In Room 1: A very cranky 9-month- old cat presents because last night she delivered 4 dead kittens. The queen seems healthy as she swats my stethoscope with her razor-sharp claws. I understand her irritability. She went through 63 days of pregnancy and the attentions of a tom cat for this? It is time to spay her so this can’t happen again.
In Room 2: A Good Samaritan found two orphaned kittens under her shed. One is a male and the other is a female. They weigh only 12 ounces each—so tiny! But things don’t look so good for these kittens. They are weak and refusing to eat. They are covered with fleas, likely anemic, and have diarrhea. Poor little orphaned babies. Have to warm them, force feed them, and rid them of fleas fast! What a way to start life.
In Room 3: A very pregnant recently adopted cat. She has been hanging around the neighborhood for weeks. Nobody claimed her until a young woman decided to take her in. The ultrasound shows that all the fetuses are viable. It is too late to vaccinate now. Will just test the queen to be sure she is negative for feline leukemia virus, feline immunodeficiency virus, and feline heartworm disease. It will be an ethical dilemma to deal with if she tests positive.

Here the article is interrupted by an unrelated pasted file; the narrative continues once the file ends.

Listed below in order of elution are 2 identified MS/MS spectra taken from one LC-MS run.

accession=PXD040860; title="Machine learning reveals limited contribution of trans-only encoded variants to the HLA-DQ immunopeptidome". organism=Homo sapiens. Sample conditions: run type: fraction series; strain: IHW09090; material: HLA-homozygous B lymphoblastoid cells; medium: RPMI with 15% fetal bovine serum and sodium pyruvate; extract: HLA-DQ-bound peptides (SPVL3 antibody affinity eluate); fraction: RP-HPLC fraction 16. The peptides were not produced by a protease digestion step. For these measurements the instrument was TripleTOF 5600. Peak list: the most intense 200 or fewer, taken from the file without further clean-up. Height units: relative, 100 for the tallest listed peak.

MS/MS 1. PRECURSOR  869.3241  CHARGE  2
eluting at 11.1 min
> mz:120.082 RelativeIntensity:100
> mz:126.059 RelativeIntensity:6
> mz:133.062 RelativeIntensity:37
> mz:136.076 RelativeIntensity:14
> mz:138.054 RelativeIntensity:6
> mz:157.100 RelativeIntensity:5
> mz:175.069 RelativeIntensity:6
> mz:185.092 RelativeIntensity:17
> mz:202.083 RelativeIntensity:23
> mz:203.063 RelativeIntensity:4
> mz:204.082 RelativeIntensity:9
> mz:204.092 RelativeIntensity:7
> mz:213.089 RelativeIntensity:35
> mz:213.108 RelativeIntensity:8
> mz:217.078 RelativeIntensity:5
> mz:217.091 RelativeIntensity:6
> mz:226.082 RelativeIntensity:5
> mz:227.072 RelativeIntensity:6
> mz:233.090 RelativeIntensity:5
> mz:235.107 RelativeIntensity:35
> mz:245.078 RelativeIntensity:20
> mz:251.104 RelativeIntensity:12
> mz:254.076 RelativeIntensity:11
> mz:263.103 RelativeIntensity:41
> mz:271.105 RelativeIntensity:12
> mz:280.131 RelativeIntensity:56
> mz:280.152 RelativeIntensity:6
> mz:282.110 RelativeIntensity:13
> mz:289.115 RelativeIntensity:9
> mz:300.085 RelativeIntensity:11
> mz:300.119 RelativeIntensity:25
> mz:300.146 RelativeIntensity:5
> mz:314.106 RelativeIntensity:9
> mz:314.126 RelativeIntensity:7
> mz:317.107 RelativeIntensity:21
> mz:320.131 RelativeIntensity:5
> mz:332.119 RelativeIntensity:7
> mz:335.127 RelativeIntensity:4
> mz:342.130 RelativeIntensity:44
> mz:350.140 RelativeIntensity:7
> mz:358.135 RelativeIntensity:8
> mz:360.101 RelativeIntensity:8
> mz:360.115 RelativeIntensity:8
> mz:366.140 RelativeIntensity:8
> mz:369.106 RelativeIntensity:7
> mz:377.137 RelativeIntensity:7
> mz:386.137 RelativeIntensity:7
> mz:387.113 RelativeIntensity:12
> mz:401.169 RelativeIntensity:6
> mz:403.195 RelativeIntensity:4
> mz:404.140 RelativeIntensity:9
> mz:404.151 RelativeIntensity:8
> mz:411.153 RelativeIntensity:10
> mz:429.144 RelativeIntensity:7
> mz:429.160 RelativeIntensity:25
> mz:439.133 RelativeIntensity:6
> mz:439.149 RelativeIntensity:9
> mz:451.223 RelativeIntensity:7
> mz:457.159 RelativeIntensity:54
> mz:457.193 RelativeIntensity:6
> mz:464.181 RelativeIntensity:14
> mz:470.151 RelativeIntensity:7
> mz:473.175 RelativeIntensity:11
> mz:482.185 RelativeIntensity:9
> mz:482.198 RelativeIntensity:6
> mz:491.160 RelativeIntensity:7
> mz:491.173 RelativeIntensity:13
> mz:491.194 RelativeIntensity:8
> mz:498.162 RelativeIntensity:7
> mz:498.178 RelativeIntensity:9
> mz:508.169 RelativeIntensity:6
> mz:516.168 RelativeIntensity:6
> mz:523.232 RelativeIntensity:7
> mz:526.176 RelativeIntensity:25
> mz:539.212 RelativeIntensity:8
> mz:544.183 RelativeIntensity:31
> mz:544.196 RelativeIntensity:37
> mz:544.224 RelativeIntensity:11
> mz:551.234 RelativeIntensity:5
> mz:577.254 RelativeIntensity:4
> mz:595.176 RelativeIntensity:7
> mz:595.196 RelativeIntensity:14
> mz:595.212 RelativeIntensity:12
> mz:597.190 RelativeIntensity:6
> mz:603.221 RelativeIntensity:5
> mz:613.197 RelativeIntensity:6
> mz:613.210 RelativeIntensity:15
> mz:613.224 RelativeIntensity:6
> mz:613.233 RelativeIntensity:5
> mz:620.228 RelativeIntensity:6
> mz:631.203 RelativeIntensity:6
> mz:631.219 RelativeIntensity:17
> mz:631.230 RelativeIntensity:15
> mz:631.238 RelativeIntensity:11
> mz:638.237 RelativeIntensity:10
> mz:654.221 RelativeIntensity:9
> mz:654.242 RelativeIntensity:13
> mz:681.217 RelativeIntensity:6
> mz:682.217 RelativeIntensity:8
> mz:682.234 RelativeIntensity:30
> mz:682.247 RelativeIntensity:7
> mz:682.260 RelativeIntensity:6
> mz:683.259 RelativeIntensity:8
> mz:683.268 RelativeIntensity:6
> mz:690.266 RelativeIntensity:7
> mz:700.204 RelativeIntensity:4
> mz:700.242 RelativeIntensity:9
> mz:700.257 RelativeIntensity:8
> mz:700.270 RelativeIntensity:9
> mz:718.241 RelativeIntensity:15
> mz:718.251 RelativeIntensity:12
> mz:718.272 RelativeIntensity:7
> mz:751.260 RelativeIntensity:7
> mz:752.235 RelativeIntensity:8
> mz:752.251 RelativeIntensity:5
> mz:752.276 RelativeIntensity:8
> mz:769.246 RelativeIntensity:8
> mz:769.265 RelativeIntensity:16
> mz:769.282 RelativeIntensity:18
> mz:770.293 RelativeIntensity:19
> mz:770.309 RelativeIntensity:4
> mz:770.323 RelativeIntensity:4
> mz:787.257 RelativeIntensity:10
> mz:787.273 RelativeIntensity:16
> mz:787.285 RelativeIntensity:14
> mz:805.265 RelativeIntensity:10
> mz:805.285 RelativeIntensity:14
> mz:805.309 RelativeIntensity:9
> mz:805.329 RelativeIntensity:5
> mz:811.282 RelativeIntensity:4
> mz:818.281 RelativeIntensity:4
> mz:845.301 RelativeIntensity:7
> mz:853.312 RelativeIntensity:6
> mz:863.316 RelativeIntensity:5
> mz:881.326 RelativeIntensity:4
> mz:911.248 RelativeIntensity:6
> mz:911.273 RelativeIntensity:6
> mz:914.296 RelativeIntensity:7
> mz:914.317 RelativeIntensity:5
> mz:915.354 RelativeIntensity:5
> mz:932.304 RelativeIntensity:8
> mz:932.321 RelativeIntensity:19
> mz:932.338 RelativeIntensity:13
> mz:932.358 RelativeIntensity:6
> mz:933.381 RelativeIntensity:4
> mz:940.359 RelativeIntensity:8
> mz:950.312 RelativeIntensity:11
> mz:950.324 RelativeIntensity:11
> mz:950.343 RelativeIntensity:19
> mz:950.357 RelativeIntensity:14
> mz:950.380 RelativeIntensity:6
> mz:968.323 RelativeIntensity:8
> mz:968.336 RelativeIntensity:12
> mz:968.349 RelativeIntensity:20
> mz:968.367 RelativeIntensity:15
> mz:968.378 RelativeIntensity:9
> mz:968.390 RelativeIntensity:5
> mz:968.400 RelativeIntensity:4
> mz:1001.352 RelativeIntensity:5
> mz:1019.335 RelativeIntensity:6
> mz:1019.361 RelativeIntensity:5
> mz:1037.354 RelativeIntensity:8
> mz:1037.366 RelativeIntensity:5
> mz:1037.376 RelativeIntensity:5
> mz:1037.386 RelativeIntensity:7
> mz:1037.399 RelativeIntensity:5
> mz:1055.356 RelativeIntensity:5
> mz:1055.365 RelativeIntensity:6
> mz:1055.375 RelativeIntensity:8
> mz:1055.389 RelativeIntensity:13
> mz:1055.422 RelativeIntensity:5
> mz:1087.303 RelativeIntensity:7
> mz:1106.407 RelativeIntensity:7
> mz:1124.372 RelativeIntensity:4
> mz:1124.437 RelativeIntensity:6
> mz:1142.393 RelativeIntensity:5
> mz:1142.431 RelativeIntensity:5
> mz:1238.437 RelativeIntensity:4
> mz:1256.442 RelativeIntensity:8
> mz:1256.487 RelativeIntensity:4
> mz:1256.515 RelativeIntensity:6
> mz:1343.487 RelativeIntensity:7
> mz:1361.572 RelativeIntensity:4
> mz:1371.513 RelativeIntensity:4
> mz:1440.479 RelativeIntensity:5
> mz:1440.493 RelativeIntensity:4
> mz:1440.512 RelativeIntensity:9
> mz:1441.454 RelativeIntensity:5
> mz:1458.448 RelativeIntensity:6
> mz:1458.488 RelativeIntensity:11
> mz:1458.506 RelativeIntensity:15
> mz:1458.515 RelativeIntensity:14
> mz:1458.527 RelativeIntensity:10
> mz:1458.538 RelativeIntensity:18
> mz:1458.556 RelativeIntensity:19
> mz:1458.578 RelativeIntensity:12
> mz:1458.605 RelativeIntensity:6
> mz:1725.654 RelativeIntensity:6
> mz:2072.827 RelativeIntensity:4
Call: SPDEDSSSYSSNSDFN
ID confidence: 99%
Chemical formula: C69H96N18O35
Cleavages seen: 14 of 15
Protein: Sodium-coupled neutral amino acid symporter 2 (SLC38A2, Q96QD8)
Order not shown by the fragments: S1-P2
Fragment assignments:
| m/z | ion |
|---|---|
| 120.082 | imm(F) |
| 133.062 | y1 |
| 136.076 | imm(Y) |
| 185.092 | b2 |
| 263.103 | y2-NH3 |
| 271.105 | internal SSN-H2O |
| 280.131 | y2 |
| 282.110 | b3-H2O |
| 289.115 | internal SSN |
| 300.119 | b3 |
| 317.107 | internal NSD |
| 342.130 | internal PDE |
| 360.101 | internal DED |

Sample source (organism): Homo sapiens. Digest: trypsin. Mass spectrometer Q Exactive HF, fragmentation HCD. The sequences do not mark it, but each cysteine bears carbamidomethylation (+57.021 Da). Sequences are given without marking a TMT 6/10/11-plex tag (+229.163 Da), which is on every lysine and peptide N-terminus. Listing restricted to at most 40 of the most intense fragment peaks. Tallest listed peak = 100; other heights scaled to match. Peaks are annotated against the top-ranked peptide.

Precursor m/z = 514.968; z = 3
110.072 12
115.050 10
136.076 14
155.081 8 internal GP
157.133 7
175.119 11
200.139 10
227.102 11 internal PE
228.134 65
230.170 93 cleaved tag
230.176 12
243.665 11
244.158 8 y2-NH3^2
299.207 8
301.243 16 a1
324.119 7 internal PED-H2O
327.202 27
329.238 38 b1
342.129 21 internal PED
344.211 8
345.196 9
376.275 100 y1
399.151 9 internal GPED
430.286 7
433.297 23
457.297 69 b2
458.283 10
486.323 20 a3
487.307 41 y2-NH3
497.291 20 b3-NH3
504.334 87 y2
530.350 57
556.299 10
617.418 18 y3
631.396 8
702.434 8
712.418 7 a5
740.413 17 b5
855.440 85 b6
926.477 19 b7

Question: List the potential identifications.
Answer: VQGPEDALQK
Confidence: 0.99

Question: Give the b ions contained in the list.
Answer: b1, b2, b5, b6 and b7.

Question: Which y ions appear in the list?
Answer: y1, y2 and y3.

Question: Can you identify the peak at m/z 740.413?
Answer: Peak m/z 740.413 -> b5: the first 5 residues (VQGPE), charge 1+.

In Room 4: A new kitten. Someone was giving away free kittens in front of the grocery store. Isn’t he cute? But now he needs vaccines, deworming, flea control, heartworm prevention, treated for ear mites, and neutered. The free kitten no longer looks like such a good deal to the adopters. They cannot afford the medical care needed to keep the kitten healthy. Nothing in life is ever free, especially when it is a very young pet or a very old pet.
I think of myself as the “spay/neuter Nazi” on days like this. Each of these cats is suffering because of lack of sterilization. I’ve done my fair share of sterilization surgeries to try and prevent tragedies like these. Last year I personally sterilized more than 5000 cats and dogs. But they just keep coming. I am on a mission to help my clients sterilize their pets before they can reproduce.
Did you know that intact female cats all go “in heat” together? Their reproductive cycles are tied to daylight cycles. As the days begin to lengthen, cats go into season! And, they stay “in season” until they are bred. Unlike dogs, cats only ovulate when they are bred. Then they carry the fetuses for 63 days, give birth, and go back into season. Each queen can produce about three or four litters during a “kitten season.” That is a lot of kittens! I better get busy in surgery….
Dr. Spencer practices at Bayonet Point Animal Clinic in Port Richey